Abstract and Keywords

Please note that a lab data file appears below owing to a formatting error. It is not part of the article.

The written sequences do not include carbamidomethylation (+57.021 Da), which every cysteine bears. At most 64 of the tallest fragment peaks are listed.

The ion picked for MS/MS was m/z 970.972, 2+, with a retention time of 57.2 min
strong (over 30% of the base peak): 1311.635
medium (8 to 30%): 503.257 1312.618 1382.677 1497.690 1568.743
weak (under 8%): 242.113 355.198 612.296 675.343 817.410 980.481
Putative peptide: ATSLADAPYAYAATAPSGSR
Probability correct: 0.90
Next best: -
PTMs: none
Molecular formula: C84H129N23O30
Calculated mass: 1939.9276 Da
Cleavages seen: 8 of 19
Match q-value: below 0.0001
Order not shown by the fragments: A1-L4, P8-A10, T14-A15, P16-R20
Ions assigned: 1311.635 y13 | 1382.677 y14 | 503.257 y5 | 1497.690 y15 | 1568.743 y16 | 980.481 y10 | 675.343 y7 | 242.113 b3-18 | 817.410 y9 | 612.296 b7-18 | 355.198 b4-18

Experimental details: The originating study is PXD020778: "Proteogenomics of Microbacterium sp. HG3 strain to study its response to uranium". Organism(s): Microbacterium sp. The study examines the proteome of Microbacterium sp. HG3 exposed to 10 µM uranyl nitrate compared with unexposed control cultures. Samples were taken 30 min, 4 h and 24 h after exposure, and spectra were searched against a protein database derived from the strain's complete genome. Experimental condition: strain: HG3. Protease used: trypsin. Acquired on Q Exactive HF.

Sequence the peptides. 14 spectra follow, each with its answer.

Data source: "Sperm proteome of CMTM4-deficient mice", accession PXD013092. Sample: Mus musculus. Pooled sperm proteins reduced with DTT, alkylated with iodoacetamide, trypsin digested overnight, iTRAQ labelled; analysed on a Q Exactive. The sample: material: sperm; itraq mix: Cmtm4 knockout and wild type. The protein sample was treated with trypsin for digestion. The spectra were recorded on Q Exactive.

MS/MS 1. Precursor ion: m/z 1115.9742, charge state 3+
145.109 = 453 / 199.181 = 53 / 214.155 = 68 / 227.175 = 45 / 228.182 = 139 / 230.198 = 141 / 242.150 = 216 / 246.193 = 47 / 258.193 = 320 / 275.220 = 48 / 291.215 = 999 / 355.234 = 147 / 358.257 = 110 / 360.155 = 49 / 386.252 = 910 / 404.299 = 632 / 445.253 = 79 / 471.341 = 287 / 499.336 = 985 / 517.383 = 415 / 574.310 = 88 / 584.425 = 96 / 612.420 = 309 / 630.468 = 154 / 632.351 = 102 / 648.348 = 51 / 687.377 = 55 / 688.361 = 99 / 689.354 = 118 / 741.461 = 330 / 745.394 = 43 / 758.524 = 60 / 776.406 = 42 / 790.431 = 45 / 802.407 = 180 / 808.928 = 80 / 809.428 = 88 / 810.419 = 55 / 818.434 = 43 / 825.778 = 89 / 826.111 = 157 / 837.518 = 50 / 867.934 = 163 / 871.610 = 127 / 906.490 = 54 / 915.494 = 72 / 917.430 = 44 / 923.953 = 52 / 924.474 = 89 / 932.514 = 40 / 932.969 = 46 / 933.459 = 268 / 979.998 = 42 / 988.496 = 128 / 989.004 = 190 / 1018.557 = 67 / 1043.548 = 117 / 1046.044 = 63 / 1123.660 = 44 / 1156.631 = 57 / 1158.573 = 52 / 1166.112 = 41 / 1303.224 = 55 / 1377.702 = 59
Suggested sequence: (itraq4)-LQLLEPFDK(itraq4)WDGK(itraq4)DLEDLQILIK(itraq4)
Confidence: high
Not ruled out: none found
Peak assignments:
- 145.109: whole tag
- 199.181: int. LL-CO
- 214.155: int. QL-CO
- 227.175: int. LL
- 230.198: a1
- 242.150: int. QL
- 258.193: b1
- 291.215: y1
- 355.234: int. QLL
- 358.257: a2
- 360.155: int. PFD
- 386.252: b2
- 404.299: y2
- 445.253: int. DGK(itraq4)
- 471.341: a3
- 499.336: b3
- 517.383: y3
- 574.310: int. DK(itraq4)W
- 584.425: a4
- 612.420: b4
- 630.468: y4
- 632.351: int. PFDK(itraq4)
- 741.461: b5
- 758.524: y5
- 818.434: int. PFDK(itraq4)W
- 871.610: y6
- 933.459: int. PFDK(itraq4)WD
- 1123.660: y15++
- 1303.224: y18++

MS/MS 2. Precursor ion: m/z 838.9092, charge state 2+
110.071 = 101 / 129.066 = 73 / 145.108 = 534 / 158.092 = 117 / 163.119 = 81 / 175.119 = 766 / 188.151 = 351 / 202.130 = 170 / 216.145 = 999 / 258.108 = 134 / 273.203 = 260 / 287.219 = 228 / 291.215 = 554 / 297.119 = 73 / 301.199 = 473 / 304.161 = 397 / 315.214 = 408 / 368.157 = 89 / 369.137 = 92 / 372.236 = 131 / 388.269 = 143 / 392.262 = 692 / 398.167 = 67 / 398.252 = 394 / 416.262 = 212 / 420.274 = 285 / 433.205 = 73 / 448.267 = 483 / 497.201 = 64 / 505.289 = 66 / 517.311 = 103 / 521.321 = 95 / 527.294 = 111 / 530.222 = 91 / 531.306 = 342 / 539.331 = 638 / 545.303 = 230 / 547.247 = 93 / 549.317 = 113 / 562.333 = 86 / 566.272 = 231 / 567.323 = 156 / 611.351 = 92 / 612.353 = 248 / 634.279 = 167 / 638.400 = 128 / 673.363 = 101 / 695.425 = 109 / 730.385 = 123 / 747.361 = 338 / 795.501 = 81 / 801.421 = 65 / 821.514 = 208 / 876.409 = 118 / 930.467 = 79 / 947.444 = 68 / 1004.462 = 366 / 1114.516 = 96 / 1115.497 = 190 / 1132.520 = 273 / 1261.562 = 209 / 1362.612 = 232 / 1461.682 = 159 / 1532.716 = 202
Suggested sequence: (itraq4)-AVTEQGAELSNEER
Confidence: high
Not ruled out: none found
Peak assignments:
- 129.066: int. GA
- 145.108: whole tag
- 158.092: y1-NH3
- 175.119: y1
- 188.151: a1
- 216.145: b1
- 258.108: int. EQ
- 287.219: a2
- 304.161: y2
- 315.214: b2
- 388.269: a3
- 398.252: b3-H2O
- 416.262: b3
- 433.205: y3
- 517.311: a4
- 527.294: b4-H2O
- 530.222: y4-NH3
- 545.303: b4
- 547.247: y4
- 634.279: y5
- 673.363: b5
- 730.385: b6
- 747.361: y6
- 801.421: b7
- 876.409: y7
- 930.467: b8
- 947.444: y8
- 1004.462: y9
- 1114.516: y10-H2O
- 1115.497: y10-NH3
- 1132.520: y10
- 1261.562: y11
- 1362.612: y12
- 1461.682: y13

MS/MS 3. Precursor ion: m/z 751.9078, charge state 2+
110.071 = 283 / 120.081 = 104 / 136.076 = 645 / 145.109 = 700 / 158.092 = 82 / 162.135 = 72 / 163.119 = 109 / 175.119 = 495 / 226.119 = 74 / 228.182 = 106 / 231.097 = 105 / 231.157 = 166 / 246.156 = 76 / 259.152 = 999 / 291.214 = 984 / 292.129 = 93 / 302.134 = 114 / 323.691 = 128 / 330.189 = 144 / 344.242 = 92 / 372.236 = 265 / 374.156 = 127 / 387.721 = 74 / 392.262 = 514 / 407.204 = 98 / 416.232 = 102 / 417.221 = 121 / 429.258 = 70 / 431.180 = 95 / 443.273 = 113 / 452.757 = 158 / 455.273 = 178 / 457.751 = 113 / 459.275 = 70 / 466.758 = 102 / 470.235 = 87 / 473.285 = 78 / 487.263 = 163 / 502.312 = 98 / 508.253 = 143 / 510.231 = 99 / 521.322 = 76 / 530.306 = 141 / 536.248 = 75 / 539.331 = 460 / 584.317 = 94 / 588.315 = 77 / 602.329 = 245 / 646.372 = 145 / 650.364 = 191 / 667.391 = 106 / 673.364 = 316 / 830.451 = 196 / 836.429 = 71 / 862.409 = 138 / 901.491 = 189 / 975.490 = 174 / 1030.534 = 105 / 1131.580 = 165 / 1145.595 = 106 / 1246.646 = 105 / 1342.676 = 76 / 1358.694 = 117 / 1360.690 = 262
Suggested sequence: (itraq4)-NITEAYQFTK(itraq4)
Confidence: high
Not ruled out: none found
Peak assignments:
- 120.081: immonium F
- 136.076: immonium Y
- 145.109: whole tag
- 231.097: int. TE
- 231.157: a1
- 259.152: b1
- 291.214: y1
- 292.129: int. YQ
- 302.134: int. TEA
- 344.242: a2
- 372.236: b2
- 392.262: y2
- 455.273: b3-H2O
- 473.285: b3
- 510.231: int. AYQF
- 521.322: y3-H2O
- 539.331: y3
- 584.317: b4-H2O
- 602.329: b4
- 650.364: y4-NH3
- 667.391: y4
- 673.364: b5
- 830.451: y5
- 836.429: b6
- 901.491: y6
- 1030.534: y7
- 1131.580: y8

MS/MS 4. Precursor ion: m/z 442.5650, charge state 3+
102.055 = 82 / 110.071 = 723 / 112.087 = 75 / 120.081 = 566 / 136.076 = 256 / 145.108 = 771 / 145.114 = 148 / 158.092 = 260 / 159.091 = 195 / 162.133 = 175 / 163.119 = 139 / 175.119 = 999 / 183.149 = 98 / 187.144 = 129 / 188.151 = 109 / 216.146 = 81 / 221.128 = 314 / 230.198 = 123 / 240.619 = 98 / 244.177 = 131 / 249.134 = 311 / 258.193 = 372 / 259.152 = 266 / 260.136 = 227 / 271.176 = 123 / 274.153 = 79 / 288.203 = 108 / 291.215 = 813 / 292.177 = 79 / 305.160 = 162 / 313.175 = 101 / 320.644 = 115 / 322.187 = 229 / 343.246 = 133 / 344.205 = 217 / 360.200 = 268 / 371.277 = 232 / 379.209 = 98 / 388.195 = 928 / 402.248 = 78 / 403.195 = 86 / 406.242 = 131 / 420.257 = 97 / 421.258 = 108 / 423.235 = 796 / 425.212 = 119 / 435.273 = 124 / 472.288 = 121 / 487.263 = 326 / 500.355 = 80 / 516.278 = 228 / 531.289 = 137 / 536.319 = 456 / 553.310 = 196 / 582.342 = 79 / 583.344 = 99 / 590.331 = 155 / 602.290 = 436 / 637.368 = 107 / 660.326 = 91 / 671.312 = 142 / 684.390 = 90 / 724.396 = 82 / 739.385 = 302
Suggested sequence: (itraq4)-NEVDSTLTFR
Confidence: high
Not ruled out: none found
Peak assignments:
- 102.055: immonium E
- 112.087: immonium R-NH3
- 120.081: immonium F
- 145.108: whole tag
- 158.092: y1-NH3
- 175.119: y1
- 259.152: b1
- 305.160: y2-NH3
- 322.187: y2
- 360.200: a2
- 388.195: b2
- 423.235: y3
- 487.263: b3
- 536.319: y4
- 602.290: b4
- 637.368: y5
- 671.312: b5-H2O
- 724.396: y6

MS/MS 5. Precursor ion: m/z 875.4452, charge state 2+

Semantics is the study of meaning in the linguistic sense, broadly understood, rather than in the sense of existential significance. The study of religion seeks to understand exactly what religious adherents believe, do, desire, contemplate, exhort, command, require, represent, or communicate to themselves and others. Scholars of religion also typically seek to explain why religious persons and groups do what they do, believe what they believe, etc. Thus both main tasks of the discipline presuppose that its data are things that carry semantic significance—that they mean something rather than something else, and that there are better and worse ways of capturing those meanings. This chapter describes some of the main positions in philosophical semantics, explains that they should not be ignored by the serious scholar of religion, and points to a few examples of how paying attention to them have clear practical utility for the study of religion.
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